Beet Kvass Guidelines and Troubleshooting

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Photo by Pixabay/congerdesign

Beet kvass is an acquired taste. It’s salty and earthy, with little sweetness, so it’s a great drink if you want to avoid sugars in your diet. It’s essentially an infusion of beets, salt and water, fermented by wild yeasts in the air. If you want a daily probiotic shot to keep you in tip-top shape, go for kvass.

Beet kvass is sometimes thought of as a gut tonic and digestive aid. It has fantastic liver-purifying benefits, with a high concentration of beets in a small glass. It’s also blood purifying and super nutritive, as the fermentation process increases the availability of the nutrients in the beetroot.

Beet kvass is a multitasking probiotic. It’s beautiful as a shot in the morning before breakfast and can be used in place of vinegar on salads. You can add a dash to a homemade juice for an extra probiotic boost or drizzle it over a soup. The leftover fermented beets can be used to make borscht, a traditional Russian soup that is said to give longevity to those who eat it.

Beet kvass is an ancient Eastern European home staple, traditionally made with aging rye bread. It was widely considered to be safer to drink than water, because contaminated water was transformed to a healthy drink during the fermentation process as the “good” bacteria overcame the “bad” bacteria.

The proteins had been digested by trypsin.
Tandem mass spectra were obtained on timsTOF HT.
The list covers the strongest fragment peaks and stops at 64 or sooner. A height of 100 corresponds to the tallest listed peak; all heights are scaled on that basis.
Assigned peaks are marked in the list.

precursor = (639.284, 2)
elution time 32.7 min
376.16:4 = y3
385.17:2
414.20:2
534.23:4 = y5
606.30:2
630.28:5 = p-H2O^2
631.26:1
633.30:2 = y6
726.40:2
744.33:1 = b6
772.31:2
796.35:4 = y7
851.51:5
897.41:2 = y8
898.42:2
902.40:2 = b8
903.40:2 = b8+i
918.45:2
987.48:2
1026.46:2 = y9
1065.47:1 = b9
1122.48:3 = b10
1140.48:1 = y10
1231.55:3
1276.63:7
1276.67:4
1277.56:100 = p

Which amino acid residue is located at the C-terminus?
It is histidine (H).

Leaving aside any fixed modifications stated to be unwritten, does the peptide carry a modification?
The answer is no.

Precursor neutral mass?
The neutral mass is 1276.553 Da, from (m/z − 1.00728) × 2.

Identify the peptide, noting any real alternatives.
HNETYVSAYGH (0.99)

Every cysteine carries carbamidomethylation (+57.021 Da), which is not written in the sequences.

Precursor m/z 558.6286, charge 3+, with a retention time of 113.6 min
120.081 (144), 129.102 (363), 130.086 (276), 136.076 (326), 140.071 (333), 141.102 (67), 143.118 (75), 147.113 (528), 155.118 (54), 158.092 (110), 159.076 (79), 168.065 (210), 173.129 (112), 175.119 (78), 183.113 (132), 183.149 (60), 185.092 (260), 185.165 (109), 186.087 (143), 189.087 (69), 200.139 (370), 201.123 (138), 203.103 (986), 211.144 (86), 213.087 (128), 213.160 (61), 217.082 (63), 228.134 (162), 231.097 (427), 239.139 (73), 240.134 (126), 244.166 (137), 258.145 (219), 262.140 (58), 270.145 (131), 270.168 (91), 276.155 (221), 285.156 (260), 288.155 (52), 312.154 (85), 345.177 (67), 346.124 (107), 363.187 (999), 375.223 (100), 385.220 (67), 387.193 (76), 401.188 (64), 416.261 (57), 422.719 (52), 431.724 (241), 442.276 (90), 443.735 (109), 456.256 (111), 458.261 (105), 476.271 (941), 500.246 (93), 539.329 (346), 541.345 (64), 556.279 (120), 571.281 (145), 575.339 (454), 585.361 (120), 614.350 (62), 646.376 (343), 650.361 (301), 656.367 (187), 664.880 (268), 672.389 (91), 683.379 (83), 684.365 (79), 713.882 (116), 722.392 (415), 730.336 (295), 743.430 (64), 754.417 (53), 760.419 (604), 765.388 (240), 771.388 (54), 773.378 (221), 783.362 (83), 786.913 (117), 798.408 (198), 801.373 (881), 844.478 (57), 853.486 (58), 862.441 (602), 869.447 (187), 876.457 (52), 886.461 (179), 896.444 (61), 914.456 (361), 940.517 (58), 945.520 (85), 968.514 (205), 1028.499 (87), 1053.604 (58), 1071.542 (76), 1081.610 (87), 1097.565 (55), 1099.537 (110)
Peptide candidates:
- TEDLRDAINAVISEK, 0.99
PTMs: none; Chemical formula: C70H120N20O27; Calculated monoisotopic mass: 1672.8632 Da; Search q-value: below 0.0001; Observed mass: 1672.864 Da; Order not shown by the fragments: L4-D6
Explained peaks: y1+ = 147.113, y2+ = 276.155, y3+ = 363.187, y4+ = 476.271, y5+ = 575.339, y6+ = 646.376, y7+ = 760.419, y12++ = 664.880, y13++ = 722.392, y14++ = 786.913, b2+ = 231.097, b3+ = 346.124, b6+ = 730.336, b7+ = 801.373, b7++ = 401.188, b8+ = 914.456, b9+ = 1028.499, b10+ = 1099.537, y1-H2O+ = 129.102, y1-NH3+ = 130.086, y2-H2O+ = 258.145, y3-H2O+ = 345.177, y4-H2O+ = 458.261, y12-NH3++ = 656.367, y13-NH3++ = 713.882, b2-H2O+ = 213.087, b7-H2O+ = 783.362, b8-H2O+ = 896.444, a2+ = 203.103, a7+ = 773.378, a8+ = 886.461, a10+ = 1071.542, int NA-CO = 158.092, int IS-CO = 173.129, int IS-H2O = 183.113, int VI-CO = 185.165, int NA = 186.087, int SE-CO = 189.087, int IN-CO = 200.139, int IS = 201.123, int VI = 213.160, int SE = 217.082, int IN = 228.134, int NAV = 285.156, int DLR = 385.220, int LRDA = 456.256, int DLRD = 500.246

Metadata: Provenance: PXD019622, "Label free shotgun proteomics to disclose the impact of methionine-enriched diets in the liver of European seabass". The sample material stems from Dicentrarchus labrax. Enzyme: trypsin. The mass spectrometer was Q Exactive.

As for all the ferments in this book, the fermentation time given in the recipe is only a guide. The temperature, amount of salt, type of water, size of the beets and microbes in your home will all help determine the outcome of your beet kvass.

Beet kvass creates a mild fizz as there is no added sugar in the ferment. While the lid needs to be on tight during primary and secondary fermentation, open it up every day or so to release some pressure, give it a good stir, and check how it tastes. Some fizzing and possibly leaking are normal during fermentation, so place the jar on a tray to collect any liquid.

Photo by Pixabay/pompi

Beet Kvass Fermentation Guidelines


Cut the beets into 1/2- to 3/4-inch (1 to 2 cm) pieces; don’t grate them, as this will cause too much juice to bleed into the water, increasing the fermentation substantially and possibly creating beet wine! Choose organic beets if possible and don’t peel them – just give them a good scrub with plain water. You actually want the goodness and yeasts inherent in the skins as part of the fermentation.


Salt is one of the most important ingredients in kvass. Don’t use iodized table salt – it needs to be pure Himalayan salt, or unrefined sea salt. The salt is a catalyst to draw out the water from the beets and create an environment where the “good” bacteria proliferate and the “bad” bacteria aren’t given a chance to take over. The additives that are used in iodized table salt can interfere with the fermentation process. Pure sea salt contains high levels of minerals to feed the “good” bacteria and encourage fermentation.

First fermentation vessel

Use a 1-quart (1 liter) wide-mouth glass, food-grade plastic or stainless steel container with a lid.


Kvass is an anaerobic fermentation process, so it does not require oxygen for fermentation. Keep the fermentation vessel and the bottle tightly closed.


I recommend using a 3- to 4-cup (750 ml to 1 liter) sturdy glass bottle with a narrow neck and a tight-fitting lid. The lid needs a good seal so that the fizz stays in the bottle. A bottle with a flip-top rubber stopper is suitable. You will also need a strainer and a funnel.